• BRIEF DESCRIPTION OF THE DRAWINGS
  • FIG. 1 is a view of a person's hand and wrist showing a monitor and a pulse sensor for use mounted in position, like a wristwatch, for recording heartbeats;
  • FIG. 2 is an enlarged view of a monitor, such a dial face marked with a scale showing a single sweep hand and a scale for displaying heartbeats and recording them;
  • FIG. 3 is another view, of a digital monitor, illustrating how the heartbeats could be continuously displayed; and
  • FIG. 4 is a view of a person with a band mounted on the chest for sensing rate of respiration, to illustrate another example of how a different physiological parameter could be employed to record a physical experience.
  • DETAILED DESCRIPTION OF THE PREFERRED EMBODIMENTS
  • As shown in FIGS. 1 and 2, a monitor, in the form of a wristwatch-like display face, is utilized so that the sequence of each heartbeat could be shown by a dial or hand which sweeps along from heartbeat to heartbeat, measured in increments on a scale on the dial face. There are different ways in which a scale could be created, for example, assume that a person knew their resting pulse averaged 75 beats per minute. A monitor could be made with marks on a dial face, as shown in FIG. 2. Here, a dial face, indicated at 10, is mounted on a wristband 12, and a sensor 14 provided on the wristband is mounted to record each heartbeat. The sensor is conventional, as known in the art, to record a pulse, but in this case is used to record pulses which can be displayed in a unique convention.
  • For example, a single heartbeat may be thought of as an “instantaneous experience” or “lex.” Using such a convention, after 75 heartbeats×60, or 4,500 heartbeats have occurred, it is deemed that a so-called “long experience” or 1 “Lex” has taken place, somewhat analogous to an hour, and this “Lex” marker is pointed out by a sweep hand 15, the first “Lex” marker being shown as the number “1” on the dial face, in the embodiment shown in FIG. 2.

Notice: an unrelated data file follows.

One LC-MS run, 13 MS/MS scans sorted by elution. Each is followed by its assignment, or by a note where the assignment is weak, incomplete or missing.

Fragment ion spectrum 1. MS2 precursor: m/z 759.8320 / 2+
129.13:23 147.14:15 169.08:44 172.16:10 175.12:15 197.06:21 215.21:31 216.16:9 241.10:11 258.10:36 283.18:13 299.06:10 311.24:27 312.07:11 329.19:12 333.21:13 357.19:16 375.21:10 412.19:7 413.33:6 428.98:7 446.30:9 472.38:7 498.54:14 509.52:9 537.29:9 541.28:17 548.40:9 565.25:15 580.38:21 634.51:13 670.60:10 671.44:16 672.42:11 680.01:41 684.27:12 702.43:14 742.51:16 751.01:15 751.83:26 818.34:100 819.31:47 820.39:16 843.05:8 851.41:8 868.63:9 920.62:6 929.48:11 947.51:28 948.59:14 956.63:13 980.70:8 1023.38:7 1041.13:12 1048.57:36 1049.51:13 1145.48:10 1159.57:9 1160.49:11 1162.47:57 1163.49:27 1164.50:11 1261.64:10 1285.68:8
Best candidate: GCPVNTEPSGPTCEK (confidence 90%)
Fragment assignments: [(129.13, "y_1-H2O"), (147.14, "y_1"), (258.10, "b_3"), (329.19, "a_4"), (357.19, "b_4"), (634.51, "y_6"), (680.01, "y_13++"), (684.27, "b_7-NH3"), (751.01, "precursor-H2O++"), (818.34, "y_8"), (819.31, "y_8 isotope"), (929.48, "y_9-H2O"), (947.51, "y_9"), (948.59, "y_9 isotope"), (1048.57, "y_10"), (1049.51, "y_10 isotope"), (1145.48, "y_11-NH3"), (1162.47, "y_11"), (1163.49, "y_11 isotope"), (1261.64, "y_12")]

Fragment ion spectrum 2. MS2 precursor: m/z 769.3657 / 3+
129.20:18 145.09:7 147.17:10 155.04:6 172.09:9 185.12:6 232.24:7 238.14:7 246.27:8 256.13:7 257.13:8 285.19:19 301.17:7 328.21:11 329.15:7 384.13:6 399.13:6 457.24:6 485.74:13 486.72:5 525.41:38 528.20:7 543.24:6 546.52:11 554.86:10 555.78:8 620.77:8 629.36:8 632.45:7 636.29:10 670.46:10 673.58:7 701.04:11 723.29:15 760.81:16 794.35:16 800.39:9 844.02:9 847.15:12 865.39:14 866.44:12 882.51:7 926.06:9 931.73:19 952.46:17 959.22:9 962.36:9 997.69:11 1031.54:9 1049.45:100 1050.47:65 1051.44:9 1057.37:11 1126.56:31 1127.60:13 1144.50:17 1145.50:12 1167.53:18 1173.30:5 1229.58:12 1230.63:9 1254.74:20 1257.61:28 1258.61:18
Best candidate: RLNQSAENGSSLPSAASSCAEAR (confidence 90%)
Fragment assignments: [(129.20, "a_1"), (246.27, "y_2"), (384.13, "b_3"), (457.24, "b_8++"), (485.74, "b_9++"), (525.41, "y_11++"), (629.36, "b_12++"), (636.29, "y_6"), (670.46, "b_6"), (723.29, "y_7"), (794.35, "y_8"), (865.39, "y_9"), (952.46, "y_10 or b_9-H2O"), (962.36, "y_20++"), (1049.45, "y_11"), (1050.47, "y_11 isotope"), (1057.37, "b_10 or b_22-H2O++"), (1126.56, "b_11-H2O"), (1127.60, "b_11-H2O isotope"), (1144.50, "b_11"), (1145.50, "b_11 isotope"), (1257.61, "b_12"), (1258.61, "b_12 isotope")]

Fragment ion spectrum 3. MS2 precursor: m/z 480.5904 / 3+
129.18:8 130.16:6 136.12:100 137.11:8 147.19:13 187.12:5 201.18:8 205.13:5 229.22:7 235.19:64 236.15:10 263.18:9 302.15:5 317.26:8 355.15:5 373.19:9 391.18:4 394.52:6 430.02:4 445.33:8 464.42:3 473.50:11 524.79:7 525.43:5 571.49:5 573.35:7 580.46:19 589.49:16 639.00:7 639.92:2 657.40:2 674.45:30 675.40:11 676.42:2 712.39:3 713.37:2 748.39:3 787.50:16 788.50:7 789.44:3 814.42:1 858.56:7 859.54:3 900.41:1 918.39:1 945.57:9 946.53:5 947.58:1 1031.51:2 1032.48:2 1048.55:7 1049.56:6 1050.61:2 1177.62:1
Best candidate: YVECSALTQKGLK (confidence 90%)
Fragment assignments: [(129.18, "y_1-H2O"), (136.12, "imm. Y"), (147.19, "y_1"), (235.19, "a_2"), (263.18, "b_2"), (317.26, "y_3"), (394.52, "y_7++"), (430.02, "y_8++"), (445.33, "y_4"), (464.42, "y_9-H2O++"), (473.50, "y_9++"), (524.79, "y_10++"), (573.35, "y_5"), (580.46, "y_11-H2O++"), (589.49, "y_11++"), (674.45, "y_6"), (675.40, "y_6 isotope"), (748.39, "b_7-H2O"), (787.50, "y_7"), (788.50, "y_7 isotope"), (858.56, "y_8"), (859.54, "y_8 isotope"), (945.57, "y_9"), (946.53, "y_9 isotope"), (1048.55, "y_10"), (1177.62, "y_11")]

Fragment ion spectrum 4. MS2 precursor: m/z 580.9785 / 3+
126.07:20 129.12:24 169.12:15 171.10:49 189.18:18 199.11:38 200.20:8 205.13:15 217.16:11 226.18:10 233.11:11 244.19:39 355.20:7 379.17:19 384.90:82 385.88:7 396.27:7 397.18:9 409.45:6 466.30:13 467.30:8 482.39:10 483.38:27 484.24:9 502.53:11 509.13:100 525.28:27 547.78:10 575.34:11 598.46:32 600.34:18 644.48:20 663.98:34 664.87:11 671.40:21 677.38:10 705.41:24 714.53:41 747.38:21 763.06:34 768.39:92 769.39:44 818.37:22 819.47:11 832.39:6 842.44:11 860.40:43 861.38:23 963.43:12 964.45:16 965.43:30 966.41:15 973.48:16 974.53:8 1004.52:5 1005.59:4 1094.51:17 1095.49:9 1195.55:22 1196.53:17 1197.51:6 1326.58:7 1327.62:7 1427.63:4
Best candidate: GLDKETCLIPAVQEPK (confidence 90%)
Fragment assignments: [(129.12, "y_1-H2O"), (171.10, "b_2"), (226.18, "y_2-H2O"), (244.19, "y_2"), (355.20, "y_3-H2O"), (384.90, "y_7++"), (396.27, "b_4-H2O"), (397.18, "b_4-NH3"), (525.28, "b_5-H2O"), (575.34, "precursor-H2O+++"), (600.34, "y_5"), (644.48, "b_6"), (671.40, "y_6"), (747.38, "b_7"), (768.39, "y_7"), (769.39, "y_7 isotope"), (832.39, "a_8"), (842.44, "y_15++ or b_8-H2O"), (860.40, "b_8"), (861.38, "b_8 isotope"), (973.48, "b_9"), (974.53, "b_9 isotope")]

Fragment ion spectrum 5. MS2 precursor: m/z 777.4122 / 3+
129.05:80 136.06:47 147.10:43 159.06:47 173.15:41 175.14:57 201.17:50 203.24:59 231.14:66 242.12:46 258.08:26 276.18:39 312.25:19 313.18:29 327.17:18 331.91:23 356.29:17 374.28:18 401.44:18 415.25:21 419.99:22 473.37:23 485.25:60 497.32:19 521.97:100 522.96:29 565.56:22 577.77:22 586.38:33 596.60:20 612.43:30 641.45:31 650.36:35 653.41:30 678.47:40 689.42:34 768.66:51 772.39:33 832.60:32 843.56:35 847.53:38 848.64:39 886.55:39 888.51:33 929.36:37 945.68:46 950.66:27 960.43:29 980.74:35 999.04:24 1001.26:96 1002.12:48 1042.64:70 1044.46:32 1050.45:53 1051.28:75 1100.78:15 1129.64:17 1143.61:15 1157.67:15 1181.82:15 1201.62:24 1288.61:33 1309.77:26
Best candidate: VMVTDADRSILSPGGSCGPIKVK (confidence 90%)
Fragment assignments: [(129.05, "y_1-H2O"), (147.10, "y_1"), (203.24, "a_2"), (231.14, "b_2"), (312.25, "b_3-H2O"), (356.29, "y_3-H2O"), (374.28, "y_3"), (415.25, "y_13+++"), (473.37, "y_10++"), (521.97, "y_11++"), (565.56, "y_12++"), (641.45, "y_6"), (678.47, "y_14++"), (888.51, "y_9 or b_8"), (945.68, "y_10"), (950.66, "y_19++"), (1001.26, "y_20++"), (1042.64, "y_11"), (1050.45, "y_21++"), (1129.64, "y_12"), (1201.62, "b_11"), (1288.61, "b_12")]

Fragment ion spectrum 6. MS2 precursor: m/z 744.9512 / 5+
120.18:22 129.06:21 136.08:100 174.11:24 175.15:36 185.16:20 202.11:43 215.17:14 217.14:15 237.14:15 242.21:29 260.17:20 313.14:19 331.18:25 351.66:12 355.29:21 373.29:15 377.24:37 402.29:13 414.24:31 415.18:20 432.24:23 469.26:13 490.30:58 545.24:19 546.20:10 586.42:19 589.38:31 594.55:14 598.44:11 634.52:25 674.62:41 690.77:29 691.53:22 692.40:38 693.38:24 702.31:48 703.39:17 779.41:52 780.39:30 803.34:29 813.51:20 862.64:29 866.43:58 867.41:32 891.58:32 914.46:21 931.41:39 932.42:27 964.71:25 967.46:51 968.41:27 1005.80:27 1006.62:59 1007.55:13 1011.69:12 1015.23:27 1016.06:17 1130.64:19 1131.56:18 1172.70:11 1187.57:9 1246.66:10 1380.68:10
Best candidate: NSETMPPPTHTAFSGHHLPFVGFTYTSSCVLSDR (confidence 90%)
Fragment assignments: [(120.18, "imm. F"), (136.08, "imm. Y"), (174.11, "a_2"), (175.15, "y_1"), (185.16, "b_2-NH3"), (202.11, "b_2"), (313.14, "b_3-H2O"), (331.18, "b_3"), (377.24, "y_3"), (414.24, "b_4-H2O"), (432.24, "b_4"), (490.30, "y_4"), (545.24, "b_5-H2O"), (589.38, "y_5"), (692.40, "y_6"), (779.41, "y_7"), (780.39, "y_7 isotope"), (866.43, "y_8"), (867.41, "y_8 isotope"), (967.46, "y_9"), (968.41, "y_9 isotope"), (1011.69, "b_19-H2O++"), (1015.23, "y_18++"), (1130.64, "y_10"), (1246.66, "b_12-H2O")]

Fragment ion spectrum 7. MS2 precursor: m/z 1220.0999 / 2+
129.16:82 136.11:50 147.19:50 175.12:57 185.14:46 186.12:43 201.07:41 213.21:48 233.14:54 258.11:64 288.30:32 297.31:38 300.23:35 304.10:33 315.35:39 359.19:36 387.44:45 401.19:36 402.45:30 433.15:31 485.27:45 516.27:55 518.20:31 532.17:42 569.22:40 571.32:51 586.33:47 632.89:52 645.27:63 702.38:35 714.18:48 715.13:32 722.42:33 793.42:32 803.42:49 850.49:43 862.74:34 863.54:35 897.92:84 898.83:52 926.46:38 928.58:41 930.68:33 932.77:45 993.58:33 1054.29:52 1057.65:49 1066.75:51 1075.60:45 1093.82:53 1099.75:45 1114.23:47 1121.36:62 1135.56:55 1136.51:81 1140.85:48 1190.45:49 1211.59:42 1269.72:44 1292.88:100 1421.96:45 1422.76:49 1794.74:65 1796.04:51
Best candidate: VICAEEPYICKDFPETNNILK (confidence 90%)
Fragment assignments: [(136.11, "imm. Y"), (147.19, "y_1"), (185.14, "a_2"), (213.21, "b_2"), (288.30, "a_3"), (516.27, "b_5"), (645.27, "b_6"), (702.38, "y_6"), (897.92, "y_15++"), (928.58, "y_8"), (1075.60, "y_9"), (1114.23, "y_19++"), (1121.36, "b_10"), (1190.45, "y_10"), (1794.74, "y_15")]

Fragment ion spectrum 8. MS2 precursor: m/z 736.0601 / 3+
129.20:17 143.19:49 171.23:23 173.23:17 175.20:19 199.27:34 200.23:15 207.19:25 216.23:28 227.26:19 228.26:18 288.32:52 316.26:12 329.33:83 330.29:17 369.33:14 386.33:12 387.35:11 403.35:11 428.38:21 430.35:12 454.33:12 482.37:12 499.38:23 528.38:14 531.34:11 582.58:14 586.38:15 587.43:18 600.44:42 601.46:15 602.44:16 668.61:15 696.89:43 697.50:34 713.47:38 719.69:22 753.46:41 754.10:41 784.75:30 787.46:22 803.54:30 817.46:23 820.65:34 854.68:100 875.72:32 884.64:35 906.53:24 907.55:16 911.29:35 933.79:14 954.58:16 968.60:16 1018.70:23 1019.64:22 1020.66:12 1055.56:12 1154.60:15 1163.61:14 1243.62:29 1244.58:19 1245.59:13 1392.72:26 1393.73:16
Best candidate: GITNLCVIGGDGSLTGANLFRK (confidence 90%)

• As also shown, the dial face in this embodiment is divided into quadrants, such as indicated at 16, 18, 20 and 22, and each quadrant includes six “Lex” markers or indicia, each of which notes that 75×60 or 4,500 heartbeats have occurred.
  • The “Lex” marker denoted “2,” confirms that 9,000 heartbeats have taken place. FIG. 2 also shows that the scale between each “Lex” is divided into marks, each of which represents about 562 heartbeats. To provide a scale which is marked to show each heartbeat, in the convention shown here, would be difficult because of the sheer number of heartbeats. Suffice it to say that different scales could be chosen, and the device calibrated to show the “Lex” as described above is representations of one way; certainly a different scale could be chosen. The point is, by the scale arrangement shown, hand 15 will sweep all the way around during some period which may be thought of as something roughly equivalent to day, assuming 75 heartbeats per minute. Of course, the real rate of heartbeats may be very different, and using the convention shown in FIG. 2, sweep hand 15 may move much faster, depending on level of physical activity, for example. A person may have several periods of high physical activity or emotional extremes which will cause the hand to complete a single revolution very differently from one day to the next. Whatever the result, a person will see their own “experience” differ from day to day, measured by their own heartbeat, in this example.